Massachusetts Charges SII with Non-Traded REIT Violations
(Updates with comment from LPL spokesman in fourth paragraph.)
SII Investments allowed its independent brokers to inflate clients’ liquid net worth to qualify them to purchase non-traded real estate investment trusts in Massachusetts, the state said on Wednesday.
SII, which is part of the National Planning Holding independent broker-dealer network that LPL is absorbing, sold more than $4 million of the illiquid products to “many” investors who would not have qualified to buy them if their net worth had been properly calculated on suitability and disclosure forms, Secretary of the Commonwealth William F. Galvin charged in an administrative complaint.
SII’s compliance officials also failed to supervise the independent sales agents selling the inappropriate investments, it said.
Spokespeople at SII did not respond to requests for comment. Jeffrey Mochal, a spokesman for LPL, said that “under the construct of our agreement, LPL would not be liable for this matter.”
Nontraded REITs, which are marketed primarily through independent brokers, promise investors high returns, while brokers book high-commissions that can reach 7%. The product has long been a bone of contention between regulators and independent firms. LPL, the biggest independent broker-dealer, in 2015 $1.4 million and remediate losses to investors over nontraditional REIT sales from 2008 to the end of 2015.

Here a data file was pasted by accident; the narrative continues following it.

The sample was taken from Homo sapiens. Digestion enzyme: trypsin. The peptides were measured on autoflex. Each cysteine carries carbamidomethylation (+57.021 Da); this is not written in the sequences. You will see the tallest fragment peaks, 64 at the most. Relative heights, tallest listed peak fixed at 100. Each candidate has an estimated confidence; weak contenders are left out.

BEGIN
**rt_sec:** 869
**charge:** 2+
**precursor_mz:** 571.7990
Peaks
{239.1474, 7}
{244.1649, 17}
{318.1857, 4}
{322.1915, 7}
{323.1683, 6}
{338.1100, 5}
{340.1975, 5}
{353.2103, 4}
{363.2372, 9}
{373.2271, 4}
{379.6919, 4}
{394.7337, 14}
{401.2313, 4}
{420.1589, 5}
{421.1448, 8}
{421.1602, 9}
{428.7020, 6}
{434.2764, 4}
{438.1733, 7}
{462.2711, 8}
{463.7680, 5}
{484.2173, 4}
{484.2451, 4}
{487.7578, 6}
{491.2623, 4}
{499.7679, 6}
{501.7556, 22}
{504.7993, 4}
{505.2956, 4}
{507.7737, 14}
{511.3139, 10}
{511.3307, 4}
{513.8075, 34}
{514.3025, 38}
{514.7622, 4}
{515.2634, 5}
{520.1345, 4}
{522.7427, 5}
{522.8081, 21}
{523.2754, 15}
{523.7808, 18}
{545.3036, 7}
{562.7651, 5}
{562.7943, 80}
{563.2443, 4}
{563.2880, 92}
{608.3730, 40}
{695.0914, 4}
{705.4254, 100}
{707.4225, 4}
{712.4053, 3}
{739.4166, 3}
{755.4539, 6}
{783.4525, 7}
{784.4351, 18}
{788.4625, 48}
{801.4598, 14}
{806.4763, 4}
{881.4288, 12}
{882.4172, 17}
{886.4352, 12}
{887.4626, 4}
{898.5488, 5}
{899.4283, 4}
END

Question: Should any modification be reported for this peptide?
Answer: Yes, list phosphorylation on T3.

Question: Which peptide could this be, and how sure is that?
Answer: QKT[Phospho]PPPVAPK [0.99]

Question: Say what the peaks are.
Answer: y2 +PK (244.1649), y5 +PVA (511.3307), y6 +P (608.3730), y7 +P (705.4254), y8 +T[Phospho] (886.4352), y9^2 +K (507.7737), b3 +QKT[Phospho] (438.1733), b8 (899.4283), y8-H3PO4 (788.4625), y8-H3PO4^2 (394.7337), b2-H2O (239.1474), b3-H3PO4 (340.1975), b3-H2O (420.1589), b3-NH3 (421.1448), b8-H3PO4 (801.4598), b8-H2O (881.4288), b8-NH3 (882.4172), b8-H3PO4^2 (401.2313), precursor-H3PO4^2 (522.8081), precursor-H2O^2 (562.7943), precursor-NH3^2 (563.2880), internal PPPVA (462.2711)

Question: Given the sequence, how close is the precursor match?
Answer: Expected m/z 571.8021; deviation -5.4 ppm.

Galvin in 2013 reached agreement with to make restitution of about $8.6 million to REIT investors and pay total fines of about $975,000.
SII engaged in dishonest or unethical conduct by skirting a state rule limiting purchase of nontraded REITs to no more than 10% of an investor’s liquid net worth in a single product, the state regulator said on Wednesday. Brokers hiked liquid net worth calculations by including annuities with REIT investments even though the vehicles had “material pending surrender fees,” Galvi charged.
In permitting the calculations, SII also violated its own internal policies and procedures, the state charged.
“A firm must have real and meaningful supervisory procedures to prevent inappropriate sales,” Galvin wrote in a prepared statement. “This firm did not have those and Massachusetts investors suffered. My office will not allow this to happen.”